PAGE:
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Italy Analysis Eurozone Matteo Renzi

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Political instability as usual after Italy's referendum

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Italian Prime Minister Matteo Renzi announced his resignation after a referendum on constitutional reform in Rome, 5 December 2016. Reuters/Alessandro Bianchi

Italian Prime Minister Matteo Renzi announced he would resign Monday after voters rejected his proposals to reform the constitution in Sunday's referendum. While pro- and anti-Europeans respectively minimised and celebrated the impact, the result left the country in a familiar state of political uncertainty.


With a turnout of more than 65 percent, more than 59 percent of voters struck down Renzi’s plans to reduce the powers of the Senate in hopes of streamlining the legislative process.

In the end the referendum had less to do with rejecting the proposal than directing anger and frustration at Renzi and his government.

“The idea was ‘We believe you have failed, you promised things that you didn’t deliver, you have put yourself at the centre of everything, arguing that you are the solution to everything […], you are clearly not the solution to all our problems and, given that you are so visible, we can express our anger at you,’” says Giovanni Orsina, professor of contemporary history at LUISS University in Rome.

Although the referendum itself was not about Italy’s role and place in the European Union or its use of the euro currency, Eurosceptics inside and outside the country hailed the result as a victory.

Grillo calls for election within week

The campaign against the reform was spearheaded by the Five Star Movement, whose leader Beppe Grillo called for a snap election “within a week”.

Marine Le Pen of France's far-right National Front sent Italian voters her “congratulations on this victory”, while Nigel Farage, who was a prominent Brexit campaigner in the UK, said the vote looked "more about the euro than constitutional change".

While pro-European observers generally minimised the impact of the vote, German Foreign Minister Frank-Walter Steinmeier admitted it was “certainly not a positive contribution against the backdrop of the crisis in Europe".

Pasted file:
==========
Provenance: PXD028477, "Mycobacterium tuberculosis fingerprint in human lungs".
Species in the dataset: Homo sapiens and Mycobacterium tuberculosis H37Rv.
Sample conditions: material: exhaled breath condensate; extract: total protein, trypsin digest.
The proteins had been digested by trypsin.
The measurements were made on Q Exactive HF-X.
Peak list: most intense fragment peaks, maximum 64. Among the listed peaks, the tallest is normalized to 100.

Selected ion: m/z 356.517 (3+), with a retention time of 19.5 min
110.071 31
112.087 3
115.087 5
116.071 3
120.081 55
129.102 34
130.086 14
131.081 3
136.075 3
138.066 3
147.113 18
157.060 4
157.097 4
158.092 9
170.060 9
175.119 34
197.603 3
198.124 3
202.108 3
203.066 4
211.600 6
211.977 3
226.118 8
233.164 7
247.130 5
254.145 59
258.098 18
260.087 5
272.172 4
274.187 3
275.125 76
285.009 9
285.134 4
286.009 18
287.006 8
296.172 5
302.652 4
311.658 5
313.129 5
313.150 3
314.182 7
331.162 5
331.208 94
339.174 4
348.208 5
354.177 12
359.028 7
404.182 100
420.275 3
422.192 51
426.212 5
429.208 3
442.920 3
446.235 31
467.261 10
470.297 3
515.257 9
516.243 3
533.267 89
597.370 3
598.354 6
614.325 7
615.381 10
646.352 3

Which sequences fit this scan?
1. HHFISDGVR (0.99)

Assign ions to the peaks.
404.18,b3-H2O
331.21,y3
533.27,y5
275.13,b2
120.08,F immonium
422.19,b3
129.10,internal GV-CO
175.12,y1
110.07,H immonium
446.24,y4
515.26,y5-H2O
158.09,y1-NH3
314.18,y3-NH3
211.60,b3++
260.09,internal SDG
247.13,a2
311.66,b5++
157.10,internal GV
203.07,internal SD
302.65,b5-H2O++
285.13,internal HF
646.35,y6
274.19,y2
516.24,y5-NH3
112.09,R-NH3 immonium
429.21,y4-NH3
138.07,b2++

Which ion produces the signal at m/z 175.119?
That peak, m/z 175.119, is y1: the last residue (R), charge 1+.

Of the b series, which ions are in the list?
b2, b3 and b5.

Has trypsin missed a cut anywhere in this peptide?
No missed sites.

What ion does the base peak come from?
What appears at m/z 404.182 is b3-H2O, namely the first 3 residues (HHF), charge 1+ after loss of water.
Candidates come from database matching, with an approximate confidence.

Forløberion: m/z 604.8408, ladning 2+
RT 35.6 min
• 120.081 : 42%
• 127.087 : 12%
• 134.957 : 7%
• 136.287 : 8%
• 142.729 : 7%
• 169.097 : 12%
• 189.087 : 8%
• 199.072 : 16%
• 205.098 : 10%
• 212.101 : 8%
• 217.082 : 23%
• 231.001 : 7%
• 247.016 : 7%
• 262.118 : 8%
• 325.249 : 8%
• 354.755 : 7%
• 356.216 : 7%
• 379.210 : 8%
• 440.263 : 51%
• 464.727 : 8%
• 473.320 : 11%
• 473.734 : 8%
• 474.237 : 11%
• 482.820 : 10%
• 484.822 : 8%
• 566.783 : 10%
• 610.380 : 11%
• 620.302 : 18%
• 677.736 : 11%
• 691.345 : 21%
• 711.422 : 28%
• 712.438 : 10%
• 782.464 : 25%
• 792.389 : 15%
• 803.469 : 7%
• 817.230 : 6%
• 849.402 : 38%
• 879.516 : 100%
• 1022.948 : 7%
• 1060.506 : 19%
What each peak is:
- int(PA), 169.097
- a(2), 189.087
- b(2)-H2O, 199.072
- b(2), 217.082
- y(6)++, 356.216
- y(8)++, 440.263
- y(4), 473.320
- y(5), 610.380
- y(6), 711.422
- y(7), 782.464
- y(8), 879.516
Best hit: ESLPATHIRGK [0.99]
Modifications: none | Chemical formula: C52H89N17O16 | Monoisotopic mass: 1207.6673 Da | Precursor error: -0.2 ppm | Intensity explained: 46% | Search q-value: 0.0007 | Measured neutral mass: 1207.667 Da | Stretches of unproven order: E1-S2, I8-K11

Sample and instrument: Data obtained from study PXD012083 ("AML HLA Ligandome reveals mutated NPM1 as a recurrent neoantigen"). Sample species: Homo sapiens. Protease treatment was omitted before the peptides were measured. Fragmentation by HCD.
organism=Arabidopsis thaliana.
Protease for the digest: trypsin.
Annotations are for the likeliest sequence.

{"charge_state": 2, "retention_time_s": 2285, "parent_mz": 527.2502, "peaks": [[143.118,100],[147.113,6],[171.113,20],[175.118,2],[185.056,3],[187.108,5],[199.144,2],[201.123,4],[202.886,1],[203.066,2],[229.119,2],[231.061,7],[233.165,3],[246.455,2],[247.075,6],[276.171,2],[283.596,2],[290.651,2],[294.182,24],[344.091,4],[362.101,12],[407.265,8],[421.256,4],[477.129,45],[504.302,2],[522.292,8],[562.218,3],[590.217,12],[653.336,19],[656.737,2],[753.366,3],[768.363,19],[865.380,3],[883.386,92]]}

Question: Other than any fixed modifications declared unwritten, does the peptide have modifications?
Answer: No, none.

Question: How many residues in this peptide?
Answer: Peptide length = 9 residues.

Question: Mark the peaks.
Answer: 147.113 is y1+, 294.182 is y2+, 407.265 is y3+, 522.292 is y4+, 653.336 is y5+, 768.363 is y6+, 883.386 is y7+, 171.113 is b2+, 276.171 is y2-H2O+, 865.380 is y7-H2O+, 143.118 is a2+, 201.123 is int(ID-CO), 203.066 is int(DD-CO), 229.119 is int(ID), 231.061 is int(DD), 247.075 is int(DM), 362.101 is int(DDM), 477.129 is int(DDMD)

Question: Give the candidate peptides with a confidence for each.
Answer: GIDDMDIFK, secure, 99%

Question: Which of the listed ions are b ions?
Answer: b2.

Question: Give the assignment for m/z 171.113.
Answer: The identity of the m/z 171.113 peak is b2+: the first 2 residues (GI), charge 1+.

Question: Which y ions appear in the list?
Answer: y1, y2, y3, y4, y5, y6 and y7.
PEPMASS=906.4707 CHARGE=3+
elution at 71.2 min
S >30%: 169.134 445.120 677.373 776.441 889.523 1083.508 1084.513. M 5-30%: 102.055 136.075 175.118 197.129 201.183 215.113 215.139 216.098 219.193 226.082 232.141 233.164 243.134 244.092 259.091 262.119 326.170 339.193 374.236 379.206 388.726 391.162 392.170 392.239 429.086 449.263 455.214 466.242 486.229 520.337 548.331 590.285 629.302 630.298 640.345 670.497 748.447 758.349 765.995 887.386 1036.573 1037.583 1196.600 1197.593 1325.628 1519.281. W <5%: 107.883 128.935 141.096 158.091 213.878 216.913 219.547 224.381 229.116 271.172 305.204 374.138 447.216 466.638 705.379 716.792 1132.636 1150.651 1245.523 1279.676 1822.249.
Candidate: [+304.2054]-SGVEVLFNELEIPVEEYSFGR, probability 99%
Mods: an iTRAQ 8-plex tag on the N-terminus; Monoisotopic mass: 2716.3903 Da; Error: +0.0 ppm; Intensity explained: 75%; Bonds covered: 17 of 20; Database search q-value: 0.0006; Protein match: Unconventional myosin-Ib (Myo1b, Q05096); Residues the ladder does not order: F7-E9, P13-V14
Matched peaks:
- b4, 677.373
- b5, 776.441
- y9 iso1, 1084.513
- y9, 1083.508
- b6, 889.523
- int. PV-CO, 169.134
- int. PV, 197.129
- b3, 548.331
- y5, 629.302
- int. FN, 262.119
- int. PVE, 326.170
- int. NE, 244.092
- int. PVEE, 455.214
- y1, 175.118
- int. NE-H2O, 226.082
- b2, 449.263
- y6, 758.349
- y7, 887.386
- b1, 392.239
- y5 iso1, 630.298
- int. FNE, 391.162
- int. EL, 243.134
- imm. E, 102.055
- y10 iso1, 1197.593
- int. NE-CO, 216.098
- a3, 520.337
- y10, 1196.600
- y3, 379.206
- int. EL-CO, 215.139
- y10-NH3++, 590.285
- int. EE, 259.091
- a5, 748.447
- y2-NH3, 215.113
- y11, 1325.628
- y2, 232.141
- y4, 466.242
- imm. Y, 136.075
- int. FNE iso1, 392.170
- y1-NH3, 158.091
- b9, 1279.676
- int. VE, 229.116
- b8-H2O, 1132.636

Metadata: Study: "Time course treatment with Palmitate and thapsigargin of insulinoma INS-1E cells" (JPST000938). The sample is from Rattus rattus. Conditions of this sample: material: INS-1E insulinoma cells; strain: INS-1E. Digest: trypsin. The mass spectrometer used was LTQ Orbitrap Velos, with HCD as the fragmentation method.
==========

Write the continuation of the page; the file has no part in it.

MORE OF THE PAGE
“Matteo Renzi was a very pro-European political leader and now there is a big fear among pro-Europeans in Italy that the next prime minister might well be Grillo […], a declared anti-European who proposes holding a referendum on Italy’s exit from the eurozone,” says Alexander Trechsel, professor of political science at the University of Lucerne in Switzerland.

A return to uncertainty

In the shorter term, moving on from the referendum is complicated by a number of pending reforms that are in limbo until a new government is in place.

“The constitutional reform was supposed to come together with a new electoral law, but the constitutional amendment has been rejected, so the electoral law will also have to be amended and reviewed,” says Silvia Merler, a researcher at the Johns Hopkins School of Advanced International Studies and affiliate fellow at Brussels-based think tank Bruegel.

“There are also a number of important deadlines, like the budget law that has to go through parliament before the end of the year and also the banking sector situation that was supposed to be dealt with after the referendum and now there is uncertainly how that will be dealt with.”

The result marks a return to the uncertainty that has come to mark political life in Italy, where citizens are accustomed to the search for new governments and leaders.

“We have to find a new government, a new prime minister, and we must find a way to change the institutions and electoral law, so certainly we are heading towards a rather bumpy period,” says Orsina.

“Of course a Yes vote would have opened up a period of much greater stability and the possibility of doing economic reforms that might be delayed, because now politics and institutions come first,” he adds. “But this is what Italian politics has been about for a few decades, so I expect the country to find its way out of this.”